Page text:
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My undergraduate and postgraduate studies were at the University of Oxford. I graduated from Keble College, Oxford, with an MA in Modern Languages (French and Linguistics) in 1995. After a year studying for an MSt in Research Methods, I was awarded my DPhil on the novelist and writer François Mauriac in February 2000. I was a Laming Junior Fellow at Queen's College, Oxford between 1999 and 2001, before joining Durham University as Lecturer in French in September 2001. I took up the Carnegie Chair of French at the University of Aberdeen in September 2013. I have been Head of the School of Language, Literature, Music and Visual Culture (January 2016-August 2019), and Director of GWW, the George Washington Wilson Centre for Visual Culture, which is based in the School (September 2013-January 2016).
My research focuses especially on the cultural history of post-war France, as it lives through the twin dramas of modernisation and decolonisation. I explore how literary and visual culture articulates, echoes and represents those dramas, and the role played by cultural production in the broader economy of France during the period. In the past few years, my work has turned increasingly to the nature of the photographic image and its role as part of a visual economy of meaning. My first book focused on the novelist and writer François Mauriac, and his emergence as an intellectual and figure of moral authority during the 1950s and 60s. Working with Dr Joe McGonagle (University of Manchester), I completed an AHRC-funded project in 2011 investigating the representation of the Franco-Algerian relationship from the time of French Algeria to the present day. As part of the project, we curated the exhibition New Cartographies: Algeria-France-UK at Cornerhouse in Manchester. Our book, Contesting Views: The Visual Economy of France and Algeria, was published by Liverpool University Press in May 2013.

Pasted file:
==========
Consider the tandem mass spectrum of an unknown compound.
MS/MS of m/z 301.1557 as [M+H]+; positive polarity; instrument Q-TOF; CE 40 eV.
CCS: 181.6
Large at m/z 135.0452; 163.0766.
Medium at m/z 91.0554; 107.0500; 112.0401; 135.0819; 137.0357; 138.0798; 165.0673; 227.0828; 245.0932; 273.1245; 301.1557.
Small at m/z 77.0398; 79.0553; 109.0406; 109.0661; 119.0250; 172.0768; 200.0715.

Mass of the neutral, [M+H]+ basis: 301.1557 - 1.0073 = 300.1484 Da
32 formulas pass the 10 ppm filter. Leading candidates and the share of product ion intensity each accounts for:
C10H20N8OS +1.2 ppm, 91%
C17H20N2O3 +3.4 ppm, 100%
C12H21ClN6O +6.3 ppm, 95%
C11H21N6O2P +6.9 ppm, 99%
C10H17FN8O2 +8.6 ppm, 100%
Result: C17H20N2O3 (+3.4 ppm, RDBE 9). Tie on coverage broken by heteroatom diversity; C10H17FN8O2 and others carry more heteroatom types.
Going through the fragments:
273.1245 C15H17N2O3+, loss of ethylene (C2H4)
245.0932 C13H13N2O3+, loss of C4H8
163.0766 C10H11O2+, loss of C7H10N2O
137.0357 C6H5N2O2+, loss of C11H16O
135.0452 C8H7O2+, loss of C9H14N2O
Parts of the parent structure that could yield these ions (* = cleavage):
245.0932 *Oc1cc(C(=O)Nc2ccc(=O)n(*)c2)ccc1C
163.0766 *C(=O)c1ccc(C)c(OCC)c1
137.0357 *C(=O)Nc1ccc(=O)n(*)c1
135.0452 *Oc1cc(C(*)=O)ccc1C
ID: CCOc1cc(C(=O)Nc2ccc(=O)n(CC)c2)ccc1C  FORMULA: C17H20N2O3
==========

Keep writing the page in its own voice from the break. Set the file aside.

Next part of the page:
My current work pursues a long-standing interest in spatial planning, urban space and modernisation in post-war France. I am working in particular on the state-led planning and modernisation of the Gaullist and post-Gaullist eras, and the ways in which space was produced and reconfigured as a result. I have explored how a range of writers and photographers, such as Raymond Depardon, Annie Ernaux and Jean Rolin, have responded to and evoked the consequences of these processes.
I would be very happy to hear from potential postgraduate students interested in topics related to any of my research areas.